So I leave Egypt in 2017 with an agreement in principle to do a 10 city world tour with Egypt with 150 objects as the Centennial Exhibition. Now I’m going to have to figure out how I’m going to pay for it. So I called Stephen Flint Wood at IMG (the managing director of arts & entertainment events there) in London. Back on our previous first tour we went to Melbourne, Australia and we had partnered with IMG because AEG did not have a real footprint in Australia. So at the time we did a deal with Stephen to bring King Tut there in 2011. I asked Stephen if IMG would be interested, and since he had the experience from the success we had in Australia. it was very easy for him to understand the business model and all of the weird things that you’ve got to do an exhibition like this.

Is everything shown authentic or are replicas used?

Not one replica. There are a few replica King Tut exhibitions out touring. I won’t associate with them. Even when I went back, and started my own company again, I wouldn’t. I’ve always, always, in my exhibitions, used the real objects.

To ship the $1 billion worth of jewelry, statues, furniture, and other treasures–some 31,000 pounds—from Cairo, Egypt to the California Science Center in Los Angeles for the first date of “Tutankhamun: Treasures of the Golden Pharaoh,” sponsoring FedEx supplied a Boeing 777 with gadgets that monitor humidity, temperature and light exposure.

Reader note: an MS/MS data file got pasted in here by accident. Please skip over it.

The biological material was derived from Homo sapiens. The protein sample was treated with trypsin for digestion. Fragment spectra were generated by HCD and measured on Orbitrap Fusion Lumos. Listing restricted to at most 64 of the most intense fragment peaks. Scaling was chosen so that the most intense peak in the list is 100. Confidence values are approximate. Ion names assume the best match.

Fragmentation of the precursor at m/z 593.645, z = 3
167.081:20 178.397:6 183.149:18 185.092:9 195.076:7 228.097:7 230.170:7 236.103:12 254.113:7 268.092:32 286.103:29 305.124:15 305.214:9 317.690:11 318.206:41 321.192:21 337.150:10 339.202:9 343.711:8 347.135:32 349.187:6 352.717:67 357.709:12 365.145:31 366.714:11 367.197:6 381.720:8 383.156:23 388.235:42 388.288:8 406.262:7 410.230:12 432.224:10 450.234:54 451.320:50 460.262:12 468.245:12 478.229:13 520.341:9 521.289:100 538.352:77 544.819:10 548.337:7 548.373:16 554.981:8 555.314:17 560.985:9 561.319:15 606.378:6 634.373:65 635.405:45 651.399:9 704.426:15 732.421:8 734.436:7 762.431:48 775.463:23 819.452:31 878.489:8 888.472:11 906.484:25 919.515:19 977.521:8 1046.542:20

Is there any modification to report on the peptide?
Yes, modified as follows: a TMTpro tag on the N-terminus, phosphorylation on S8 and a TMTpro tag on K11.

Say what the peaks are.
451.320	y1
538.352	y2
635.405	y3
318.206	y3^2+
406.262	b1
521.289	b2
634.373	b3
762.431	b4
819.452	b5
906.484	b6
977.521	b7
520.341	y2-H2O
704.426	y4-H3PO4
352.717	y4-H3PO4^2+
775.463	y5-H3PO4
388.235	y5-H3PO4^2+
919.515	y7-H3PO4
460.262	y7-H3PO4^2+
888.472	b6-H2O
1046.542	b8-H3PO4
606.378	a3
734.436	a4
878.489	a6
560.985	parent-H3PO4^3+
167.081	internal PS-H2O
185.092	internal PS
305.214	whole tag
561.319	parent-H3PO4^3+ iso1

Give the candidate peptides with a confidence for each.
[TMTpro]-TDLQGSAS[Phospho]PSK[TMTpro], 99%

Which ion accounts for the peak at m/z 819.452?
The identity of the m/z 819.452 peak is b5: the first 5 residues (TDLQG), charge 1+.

Yeah, the Triple 7 they gave us. It (FedEx) is one of the IMG relationships.

The Boeing 777 was staffed with round-the-clock security, including an Egyptian representative. A fleet of trucks, similarly guarded and equipped, delivered the artifacts. The first King Tut tour in 2005 nobody wanted to ship these delicate and challenging parcels.

None of the major carriers were interested in offering that.

After designing and organizing the second King Tut exhibition which toured 17 cities from 2005 to 2011, you had thought that was the end of that part of your life?

In 2011, I thought that was the end of me working with King Tut, the Egyptians and so on. It was in 2011 when they (the Egyptians) had the uprising or The Arab Spring (also known as the January 25 Revolution). Zahi Hawass was no longer in power in the government, and the Minister of Culture was gone. Everybody I had worked with was no longer there. The objects went back to Cairo, and that was the end of it. I thought that chapter of my life was done. It was a very successful chapter, of course, but it was sad to see that go. Also at that point with AEG, Phil (Anschutz) was trying to sell his business.

Right when that started happening, and we had finished the Egyptian relationship, I still had other exhibitions that were touring like “Pompeii: The Exhibition,” things that were not generating the kind of revenues that King Tut would.